Question about 2005 Chevrolet Aveo
Car blowing white smoke from exhaust. Found oil in the air filter, air intake hose. What's going on?
You most likely blew ur head gasket... needs to be fixed befor you keep drivng it or greater damage could be done
Posted on May 09, 2013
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Posted on Jan 02, 2017
SOURCE: vortex v6 intake gasket ?
HI you could do a oil pressure test whit a gauge or yest replace your oil pressure sending unite if engine is not making tapping sound when pressure reads low it may be a bad pressure switch.now the coolant problem may be bad intake gaskets look at 4 corners of intake for sign of coolant if you see it outside its probably getting inside your lifter valley.Hope this helps
Posted on Sep 26, 2009
SOURCE: OIL PRESSUE LOW
At some point, your engine is registering low oil pressure and warning you the oil pressure is insufficient to lubricate the engine properly.
How does the engine know this? What causes it? Excellent questions. The engine 'knows' this because there is one or more sensors that read the oil pressure all the time. The sensors report to the computer which reports to you. They could be faulty. On the other hand, there could be times when oil pressure IS low. Your oil pump may be mal-functioning. Normally, I would expect the oil pump to either do its job properly or NOT do it properly but not act intermittently. It may warrant being checked by a professional. Another reason for this condition could be the oil itself, though you report you just had it changed. Presumably, whom ever did the change put in the proper oil grade, service and weight, recommended by GM.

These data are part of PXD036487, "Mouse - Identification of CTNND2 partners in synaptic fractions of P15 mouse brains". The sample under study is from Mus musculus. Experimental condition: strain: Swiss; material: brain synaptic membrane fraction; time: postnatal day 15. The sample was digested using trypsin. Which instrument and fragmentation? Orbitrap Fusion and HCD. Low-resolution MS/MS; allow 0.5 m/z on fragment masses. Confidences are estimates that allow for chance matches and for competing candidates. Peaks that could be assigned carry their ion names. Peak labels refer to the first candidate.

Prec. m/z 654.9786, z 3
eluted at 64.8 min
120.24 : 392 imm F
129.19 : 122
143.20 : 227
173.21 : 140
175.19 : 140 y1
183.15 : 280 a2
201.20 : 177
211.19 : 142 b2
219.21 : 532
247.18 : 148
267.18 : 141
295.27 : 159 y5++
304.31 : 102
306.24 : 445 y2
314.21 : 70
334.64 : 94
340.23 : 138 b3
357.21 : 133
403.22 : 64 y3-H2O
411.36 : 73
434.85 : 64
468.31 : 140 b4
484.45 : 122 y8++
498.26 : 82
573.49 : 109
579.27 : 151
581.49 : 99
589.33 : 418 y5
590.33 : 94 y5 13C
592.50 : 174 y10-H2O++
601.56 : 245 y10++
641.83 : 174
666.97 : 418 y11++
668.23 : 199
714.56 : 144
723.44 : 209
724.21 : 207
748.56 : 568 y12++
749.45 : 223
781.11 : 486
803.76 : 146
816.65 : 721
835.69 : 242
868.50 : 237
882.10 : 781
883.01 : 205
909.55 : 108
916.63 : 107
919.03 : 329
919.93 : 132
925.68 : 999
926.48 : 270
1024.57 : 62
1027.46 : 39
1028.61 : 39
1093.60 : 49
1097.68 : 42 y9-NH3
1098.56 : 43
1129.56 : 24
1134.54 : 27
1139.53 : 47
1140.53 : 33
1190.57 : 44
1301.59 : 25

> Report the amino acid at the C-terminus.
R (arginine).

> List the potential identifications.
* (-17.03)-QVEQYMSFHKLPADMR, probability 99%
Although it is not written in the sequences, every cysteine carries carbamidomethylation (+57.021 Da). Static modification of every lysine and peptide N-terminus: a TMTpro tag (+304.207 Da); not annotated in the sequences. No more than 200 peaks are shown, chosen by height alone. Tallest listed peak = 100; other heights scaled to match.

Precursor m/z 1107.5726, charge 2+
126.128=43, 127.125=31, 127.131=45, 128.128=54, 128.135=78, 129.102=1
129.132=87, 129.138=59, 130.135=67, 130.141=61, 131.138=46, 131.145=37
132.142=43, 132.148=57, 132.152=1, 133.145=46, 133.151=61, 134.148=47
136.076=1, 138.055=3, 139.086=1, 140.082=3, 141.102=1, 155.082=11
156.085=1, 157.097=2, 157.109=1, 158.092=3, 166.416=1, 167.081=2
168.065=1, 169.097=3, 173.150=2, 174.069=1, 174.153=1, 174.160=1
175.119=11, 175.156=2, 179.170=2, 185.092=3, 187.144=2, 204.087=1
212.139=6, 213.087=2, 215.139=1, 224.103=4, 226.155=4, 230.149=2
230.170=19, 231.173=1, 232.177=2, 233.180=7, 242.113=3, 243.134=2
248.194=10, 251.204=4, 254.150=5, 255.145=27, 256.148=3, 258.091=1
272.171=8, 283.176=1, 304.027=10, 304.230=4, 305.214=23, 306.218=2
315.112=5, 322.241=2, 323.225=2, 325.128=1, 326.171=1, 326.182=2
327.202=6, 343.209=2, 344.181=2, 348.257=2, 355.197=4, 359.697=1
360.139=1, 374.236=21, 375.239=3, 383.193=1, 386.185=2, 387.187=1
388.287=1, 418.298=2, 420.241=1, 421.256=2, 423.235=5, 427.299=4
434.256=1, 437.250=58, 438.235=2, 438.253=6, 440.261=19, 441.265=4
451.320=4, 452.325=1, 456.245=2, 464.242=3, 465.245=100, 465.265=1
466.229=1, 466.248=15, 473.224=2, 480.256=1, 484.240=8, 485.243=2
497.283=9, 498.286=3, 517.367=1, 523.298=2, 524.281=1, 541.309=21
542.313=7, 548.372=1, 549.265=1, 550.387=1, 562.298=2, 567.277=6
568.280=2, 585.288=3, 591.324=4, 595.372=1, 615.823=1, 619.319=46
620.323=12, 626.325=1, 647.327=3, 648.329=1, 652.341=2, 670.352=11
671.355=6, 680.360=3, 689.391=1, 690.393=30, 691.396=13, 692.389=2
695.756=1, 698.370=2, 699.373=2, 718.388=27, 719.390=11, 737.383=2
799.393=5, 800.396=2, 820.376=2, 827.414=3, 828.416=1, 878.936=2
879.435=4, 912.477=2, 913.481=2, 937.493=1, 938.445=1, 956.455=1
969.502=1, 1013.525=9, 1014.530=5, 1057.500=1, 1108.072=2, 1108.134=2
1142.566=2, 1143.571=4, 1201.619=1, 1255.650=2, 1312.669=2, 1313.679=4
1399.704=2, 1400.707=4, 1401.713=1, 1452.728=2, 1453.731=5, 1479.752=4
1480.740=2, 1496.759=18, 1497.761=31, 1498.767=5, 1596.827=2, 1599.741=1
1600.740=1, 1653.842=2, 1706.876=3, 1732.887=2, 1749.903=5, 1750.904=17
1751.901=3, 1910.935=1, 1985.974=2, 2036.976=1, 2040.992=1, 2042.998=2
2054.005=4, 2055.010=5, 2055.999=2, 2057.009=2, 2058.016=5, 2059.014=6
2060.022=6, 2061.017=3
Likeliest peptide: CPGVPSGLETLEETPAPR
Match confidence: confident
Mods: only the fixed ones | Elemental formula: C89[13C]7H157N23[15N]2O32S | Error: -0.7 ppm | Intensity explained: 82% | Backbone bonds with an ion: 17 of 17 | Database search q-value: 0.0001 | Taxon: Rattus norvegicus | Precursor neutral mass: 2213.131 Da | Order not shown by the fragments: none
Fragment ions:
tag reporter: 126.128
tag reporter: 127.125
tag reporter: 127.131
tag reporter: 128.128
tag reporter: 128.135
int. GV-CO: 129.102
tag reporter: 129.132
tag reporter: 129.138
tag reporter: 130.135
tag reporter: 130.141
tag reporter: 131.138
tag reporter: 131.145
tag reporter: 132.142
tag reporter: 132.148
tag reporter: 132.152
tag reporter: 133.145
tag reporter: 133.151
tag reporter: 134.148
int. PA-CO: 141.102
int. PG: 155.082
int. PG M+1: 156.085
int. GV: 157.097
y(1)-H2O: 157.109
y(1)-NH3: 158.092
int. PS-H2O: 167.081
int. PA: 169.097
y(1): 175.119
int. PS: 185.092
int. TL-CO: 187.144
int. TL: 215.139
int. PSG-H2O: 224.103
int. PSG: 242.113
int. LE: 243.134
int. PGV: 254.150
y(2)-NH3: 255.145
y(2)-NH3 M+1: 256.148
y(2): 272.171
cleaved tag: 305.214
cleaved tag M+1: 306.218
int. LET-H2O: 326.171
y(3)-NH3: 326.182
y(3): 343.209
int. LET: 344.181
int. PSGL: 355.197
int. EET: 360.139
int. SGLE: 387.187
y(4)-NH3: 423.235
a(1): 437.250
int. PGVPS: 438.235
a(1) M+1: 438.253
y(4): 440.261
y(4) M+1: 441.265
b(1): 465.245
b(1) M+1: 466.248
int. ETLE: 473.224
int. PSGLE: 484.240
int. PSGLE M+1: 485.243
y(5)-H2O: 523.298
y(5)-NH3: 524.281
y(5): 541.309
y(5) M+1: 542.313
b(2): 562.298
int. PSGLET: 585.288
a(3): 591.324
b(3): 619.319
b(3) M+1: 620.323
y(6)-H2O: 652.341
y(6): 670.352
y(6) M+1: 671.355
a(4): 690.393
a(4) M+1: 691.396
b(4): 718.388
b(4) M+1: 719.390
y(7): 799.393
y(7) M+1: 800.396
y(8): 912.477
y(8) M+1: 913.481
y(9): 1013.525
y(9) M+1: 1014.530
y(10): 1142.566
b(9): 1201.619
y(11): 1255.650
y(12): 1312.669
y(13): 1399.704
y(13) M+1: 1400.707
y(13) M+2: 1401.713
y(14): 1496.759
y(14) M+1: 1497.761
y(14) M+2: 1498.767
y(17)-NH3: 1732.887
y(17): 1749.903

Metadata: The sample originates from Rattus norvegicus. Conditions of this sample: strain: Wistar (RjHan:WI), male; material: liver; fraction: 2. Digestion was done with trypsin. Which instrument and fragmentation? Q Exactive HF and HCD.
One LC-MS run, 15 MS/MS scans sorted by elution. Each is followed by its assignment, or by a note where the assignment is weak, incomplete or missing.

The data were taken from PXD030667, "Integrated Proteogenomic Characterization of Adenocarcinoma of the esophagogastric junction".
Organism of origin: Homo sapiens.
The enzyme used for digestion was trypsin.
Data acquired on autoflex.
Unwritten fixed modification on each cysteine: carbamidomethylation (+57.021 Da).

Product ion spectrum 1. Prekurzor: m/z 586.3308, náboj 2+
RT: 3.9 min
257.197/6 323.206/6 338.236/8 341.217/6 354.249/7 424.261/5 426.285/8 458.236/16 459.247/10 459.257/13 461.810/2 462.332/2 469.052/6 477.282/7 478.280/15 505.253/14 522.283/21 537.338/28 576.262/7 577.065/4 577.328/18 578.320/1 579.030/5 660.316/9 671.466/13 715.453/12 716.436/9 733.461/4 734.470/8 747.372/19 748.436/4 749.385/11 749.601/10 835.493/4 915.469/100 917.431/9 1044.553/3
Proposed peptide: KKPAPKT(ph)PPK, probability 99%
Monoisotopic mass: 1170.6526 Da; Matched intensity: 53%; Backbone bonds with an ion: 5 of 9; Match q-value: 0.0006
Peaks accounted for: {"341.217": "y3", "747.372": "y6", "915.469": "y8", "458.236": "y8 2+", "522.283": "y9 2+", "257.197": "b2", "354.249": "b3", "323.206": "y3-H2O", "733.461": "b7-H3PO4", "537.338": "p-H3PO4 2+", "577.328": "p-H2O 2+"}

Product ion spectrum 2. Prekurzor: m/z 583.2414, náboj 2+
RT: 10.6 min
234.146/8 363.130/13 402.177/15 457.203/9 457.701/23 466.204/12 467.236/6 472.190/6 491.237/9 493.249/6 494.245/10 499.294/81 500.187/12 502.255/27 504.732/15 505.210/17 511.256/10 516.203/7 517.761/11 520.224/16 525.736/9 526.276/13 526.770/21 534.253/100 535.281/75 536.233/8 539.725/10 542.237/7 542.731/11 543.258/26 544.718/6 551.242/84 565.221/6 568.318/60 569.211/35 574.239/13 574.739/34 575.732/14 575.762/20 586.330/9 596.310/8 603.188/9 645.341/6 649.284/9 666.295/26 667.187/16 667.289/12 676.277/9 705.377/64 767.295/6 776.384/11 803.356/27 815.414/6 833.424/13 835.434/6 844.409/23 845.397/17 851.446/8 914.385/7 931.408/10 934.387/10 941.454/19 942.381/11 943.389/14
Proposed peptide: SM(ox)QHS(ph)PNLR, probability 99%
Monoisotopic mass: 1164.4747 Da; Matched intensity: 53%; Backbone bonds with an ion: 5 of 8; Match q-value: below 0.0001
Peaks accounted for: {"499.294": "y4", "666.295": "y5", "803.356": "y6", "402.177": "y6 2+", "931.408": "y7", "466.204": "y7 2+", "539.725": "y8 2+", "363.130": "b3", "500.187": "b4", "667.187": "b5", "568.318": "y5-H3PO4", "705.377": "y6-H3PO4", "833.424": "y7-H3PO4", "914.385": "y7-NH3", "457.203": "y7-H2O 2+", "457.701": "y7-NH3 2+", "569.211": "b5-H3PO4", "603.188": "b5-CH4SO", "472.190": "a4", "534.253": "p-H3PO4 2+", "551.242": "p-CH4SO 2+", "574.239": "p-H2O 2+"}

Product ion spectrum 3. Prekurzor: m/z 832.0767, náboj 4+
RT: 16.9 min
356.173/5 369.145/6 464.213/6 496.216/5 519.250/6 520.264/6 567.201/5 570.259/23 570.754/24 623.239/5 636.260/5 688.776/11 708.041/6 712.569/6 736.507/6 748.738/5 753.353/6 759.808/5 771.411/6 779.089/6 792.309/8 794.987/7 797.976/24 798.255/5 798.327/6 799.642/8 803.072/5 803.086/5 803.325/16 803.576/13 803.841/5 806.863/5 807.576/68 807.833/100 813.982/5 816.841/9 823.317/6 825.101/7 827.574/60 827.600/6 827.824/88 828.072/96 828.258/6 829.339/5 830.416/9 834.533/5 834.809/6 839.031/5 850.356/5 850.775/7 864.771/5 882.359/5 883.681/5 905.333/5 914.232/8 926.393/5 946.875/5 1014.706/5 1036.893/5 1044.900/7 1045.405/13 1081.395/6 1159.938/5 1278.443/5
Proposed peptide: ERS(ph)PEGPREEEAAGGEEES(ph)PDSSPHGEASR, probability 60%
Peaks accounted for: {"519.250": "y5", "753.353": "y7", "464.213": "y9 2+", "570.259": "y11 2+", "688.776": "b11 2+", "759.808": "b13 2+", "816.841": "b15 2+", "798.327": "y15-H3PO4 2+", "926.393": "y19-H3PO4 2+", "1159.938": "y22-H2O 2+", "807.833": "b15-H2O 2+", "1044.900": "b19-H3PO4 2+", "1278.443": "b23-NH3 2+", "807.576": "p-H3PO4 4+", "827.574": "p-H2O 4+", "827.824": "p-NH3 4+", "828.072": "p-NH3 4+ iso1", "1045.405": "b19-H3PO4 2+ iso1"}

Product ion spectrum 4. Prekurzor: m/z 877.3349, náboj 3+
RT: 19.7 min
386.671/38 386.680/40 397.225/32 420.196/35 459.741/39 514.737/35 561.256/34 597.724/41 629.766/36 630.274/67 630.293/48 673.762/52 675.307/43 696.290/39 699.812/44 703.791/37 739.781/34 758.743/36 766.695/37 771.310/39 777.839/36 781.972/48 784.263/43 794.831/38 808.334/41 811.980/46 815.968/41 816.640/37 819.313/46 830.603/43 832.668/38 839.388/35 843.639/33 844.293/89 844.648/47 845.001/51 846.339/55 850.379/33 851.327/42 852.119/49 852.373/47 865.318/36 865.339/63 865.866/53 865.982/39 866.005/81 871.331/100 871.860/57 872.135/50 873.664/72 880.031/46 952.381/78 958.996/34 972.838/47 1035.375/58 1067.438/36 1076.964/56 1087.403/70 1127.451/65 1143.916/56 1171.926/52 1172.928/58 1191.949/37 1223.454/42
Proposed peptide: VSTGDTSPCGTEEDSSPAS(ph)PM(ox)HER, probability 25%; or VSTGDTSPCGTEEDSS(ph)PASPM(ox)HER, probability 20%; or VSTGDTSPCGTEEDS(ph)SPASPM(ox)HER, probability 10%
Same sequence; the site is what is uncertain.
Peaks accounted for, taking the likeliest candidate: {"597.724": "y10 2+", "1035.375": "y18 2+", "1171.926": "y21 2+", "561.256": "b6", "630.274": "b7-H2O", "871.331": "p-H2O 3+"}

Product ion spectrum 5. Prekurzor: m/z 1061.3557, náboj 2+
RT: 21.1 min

Another thought, is this warning seen by you immediately after you start the car? If yes, it is normal for oil to take a second or two to build the proper pressure, particularly in cold weather. Where I am at, it is cold. Oil doesn't like to move when it is cold (like me) so it takes a bit of time to get up pressure (like me).
If this continues, you may want to have this problem looked at by a professional, as I said.
Thanks for your interest in FixYa.com
Posted on Feb 18, 2010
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Feb 19, 2016 | GMC Cars & Trucks
The most common cause of blue exhaust smoke is oil leaking past engine seals and into the cylinders where it then mixes and burns with the fuel. This is most frequently seen in older or high mileage cars with worn seals and gaskets. It only requires a very small amount of oil leaking into the cylinders to cause excessive blue exhaust smoke.
Blue exhaust smoke only at start-up can indicate worn piston seals or damaged or worn valve guides which may also cause a rattling noise. An external engine oil leak can drip onto hot engine and exhaust parts causing what appears to be blue exhaust smoke. Other possible causes of blue exhaust smoke include: piston wear, worn valve seals, a dirty or non-functioning PCV valve, worn piston rings, an intake manifold gasket leak, worn engine oil seals and possibly even head gasket failure.
Oil leaking into the cylinders can cause a rough idle, misfire and fouled spark plugs. In addition, a reduction in power and oil loss can be indicators that the blue exhaust smoke is caused by an internal engine oil leak. Internal engine oil leaks can also allow fuel to mix with the oil in the crankcase which will degrade the oil and prevent it from adequately protecting the engine.
Operating a car with a severely dirty oil filter, air filter or improperly functioning PCV valve can also sometimes result in engine oil blow-by, oil loss and blue exhaust smoke. Periodically checking the engine oil level with the oil dip stick will indicate if there is excessive oil consumption. Higher viscosity engine oil can sometimes temporarily reduce the amount of blow-by; however, this is not generally recommended. Excessive blue exhaust smoke indicates a possible internal engine oil leak that should be inspected by an ASE certified mechanic.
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